My problem this month "is" in part the problem: several months ago, for the medical research issue, staff graphics artist Dennis Wilkes created a cover that portrayed people with developmental disabilities against a backdrop of Madame Curie. We thought she personified the spirit of medical research. The feedback from EP readers supported the impact.
For this current issue, in which we planned to showcase the plight and contributions of Direct Support Professionals (DSPs), I thought we should replicate the theme of that cover. Of course coming up with people who benefit from the Herculean work of this dedicated work force was no problem. But whom should we choose to "personify" the DSP? Who is the Madame Curie of Direct Support Professionals? Perhaps Anne Sullivan, Helen Keller's mentor, or Madame Guerin, who worked with the wild boy of Aveyron, or Dr. Pinel, who unshackled people with disabilities and mental illness who were relegated to asylums in 18th-century Paris? Who was going to be in the background that was emblematic of this profession? I rejected all of the above because they were either teachers or physicians; none of them really represented DSPs. After hours of contemplation and several phone calls I had to can the idea. The harsh reality was that there are no heroes, no icons, no names, no faces, that kids can point to and say, "That's who I want to be like." There are no DSPs on trading cards, American Express ads, music videos, or television shows. And in essence that is part of the problem.
Oh, there are heroes, and plenty of them--motivated and compelled to get up every day and show up at group homes, schools, camps, job sites, and community and state centers. Heroes that are content, and fortified to see subtle benchmarks of achievement to authenticate their efforts and skills. Heroes that after stating they are DSPs at high school reunions, have to then explain exactly what they do, and why.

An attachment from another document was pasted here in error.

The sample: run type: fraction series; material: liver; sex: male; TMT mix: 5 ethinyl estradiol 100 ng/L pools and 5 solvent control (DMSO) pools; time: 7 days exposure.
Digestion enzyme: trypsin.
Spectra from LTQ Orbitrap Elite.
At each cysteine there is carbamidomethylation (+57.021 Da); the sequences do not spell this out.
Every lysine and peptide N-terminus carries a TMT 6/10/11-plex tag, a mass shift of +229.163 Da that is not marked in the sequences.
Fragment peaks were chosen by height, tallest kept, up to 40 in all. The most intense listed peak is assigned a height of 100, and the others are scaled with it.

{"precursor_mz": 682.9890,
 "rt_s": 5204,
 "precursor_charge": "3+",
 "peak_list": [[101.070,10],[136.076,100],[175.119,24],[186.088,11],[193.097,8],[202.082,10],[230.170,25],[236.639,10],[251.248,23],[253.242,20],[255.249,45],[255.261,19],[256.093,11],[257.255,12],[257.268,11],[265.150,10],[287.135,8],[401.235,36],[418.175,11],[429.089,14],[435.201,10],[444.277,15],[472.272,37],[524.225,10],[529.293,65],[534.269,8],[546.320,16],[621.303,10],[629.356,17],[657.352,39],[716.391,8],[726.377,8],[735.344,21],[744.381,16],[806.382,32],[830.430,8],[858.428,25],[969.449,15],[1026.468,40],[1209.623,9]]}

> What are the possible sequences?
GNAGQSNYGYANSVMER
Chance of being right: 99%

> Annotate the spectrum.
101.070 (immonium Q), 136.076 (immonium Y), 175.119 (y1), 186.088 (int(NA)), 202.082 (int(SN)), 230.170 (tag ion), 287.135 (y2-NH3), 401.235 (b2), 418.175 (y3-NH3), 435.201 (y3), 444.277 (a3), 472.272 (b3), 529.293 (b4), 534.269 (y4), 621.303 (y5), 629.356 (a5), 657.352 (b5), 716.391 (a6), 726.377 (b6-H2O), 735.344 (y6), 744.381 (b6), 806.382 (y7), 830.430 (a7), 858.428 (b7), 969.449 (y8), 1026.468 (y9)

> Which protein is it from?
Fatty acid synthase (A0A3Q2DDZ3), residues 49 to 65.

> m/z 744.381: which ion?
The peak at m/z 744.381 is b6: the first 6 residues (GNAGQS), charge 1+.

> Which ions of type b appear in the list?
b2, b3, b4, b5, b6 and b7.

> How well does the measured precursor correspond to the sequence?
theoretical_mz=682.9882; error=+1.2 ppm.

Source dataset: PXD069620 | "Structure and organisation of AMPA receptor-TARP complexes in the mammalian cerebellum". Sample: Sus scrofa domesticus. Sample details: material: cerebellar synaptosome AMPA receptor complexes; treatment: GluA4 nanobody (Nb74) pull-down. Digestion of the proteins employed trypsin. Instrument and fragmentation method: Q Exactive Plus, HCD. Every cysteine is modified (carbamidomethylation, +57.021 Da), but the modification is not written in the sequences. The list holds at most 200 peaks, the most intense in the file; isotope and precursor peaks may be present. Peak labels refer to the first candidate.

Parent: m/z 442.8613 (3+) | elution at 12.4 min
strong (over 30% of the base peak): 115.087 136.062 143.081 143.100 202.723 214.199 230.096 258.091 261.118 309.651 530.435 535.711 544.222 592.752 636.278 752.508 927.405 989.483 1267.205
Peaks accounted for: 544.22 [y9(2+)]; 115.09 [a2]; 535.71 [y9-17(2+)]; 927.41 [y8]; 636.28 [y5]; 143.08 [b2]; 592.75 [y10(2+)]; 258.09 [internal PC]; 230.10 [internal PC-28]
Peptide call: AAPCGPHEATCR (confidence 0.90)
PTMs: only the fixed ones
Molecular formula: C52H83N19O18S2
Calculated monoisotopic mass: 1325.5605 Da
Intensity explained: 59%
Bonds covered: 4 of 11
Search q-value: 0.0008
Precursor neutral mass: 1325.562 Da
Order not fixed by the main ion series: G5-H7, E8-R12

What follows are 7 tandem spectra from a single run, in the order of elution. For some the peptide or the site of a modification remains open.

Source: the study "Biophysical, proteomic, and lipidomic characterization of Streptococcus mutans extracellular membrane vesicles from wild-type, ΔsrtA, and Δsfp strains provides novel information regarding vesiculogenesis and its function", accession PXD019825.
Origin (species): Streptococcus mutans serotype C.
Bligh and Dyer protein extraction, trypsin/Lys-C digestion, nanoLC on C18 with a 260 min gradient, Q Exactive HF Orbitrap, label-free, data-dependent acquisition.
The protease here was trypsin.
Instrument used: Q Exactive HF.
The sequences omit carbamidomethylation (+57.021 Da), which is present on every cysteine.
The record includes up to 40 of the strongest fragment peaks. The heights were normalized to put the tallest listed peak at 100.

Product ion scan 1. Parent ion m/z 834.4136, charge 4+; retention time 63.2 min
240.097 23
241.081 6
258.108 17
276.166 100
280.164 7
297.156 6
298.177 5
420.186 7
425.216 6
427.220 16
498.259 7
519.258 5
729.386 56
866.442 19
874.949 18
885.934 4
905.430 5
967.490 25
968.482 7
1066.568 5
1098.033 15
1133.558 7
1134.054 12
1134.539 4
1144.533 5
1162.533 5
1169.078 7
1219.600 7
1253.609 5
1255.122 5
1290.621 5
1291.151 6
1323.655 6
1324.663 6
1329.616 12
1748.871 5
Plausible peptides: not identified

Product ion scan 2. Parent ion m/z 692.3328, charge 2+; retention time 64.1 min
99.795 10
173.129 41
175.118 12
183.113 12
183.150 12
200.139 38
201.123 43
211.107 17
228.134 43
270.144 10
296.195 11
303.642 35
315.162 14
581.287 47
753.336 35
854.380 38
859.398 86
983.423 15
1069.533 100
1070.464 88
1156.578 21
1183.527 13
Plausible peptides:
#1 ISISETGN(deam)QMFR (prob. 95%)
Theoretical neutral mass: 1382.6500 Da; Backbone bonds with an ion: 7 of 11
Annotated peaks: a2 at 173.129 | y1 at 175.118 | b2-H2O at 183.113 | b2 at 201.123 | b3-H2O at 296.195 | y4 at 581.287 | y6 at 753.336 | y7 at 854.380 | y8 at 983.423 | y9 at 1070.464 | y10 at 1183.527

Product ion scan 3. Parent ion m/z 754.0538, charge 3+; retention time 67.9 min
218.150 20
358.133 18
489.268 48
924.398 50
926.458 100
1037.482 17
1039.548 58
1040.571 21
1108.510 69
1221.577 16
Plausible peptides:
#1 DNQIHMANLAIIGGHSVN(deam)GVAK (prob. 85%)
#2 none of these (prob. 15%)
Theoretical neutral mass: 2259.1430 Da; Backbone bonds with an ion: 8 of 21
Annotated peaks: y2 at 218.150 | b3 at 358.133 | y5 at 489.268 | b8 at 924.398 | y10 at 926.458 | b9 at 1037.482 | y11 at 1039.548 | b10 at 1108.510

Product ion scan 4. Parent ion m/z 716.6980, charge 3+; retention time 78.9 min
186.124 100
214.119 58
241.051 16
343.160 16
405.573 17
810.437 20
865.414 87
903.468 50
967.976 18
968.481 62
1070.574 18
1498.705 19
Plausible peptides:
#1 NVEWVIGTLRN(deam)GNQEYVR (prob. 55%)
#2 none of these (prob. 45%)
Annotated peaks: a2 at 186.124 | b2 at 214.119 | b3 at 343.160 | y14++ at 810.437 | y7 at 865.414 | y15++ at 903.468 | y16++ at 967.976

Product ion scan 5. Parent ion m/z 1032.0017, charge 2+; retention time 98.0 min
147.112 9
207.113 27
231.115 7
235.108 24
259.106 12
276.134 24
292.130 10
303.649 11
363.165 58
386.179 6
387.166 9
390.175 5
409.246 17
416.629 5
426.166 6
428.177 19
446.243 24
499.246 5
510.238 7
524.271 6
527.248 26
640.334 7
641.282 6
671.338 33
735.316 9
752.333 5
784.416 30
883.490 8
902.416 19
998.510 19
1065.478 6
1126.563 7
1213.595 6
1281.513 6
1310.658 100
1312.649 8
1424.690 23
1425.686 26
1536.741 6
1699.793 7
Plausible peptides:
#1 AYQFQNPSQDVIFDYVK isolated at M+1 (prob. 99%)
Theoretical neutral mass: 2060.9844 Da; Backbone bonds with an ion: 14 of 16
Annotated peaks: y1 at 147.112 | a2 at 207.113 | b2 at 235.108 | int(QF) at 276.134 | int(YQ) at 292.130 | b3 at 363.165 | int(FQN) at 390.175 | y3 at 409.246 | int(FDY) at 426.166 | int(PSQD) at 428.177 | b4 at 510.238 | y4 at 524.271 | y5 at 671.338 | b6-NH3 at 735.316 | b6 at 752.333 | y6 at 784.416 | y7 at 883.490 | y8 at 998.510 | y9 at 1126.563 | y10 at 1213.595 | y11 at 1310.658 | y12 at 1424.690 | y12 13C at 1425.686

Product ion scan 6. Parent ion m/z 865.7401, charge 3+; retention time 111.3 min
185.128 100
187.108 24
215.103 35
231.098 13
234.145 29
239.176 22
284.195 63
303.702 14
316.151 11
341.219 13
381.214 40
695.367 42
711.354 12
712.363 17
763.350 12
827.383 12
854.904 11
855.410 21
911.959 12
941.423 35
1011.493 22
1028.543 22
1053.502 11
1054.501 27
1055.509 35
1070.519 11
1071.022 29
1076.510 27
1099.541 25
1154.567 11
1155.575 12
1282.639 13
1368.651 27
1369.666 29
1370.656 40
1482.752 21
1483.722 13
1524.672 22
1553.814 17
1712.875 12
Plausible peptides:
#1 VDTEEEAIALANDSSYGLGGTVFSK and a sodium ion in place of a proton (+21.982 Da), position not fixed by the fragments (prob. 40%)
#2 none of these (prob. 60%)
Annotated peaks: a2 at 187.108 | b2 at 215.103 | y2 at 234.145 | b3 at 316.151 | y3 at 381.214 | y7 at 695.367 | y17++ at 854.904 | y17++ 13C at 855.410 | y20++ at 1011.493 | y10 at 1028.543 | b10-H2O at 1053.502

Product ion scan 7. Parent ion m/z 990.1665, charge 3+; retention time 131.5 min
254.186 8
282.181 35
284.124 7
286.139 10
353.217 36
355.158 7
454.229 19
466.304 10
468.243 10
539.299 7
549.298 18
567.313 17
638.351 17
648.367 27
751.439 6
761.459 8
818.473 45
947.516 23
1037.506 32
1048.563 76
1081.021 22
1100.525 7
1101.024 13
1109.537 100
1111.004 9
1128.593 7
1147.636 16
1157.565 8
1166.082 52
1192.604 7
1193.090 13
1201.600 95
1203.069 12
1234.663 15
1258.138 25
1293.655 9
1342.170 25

And that's why we had to forgo the cover plans and go with the one adorning this issue of ER This issue is a milestone for these reasons: it's the first time EP has ever provided such comprehensive coverage on work force issues; no other national publication has dedicated so many pages to presenting the mounting pressures on families, communities, states , the nation, and the entire disability movement. These pressures are epidemic in proportion and put the collective level of care of an entire population in a potentially marginalized condition.
The cover depicts the dilemma of the emerging work force--choosing between a noble, vital, and challenging profession and those that pay more, stress less, and get you going without never-ending training and accountability. Choosing between assisting people with communication and complex behavior manifestations and salting fries.
The DSPs are constantly hearing idiomatic expressions like "the frontlines," "in the trenches," and "where the rubber meets the road." And for good reason: that's where they work and that's where they're found. The imagery of soldiers in a war is often criticized, but ask DSPs and they'll confirm the notion. …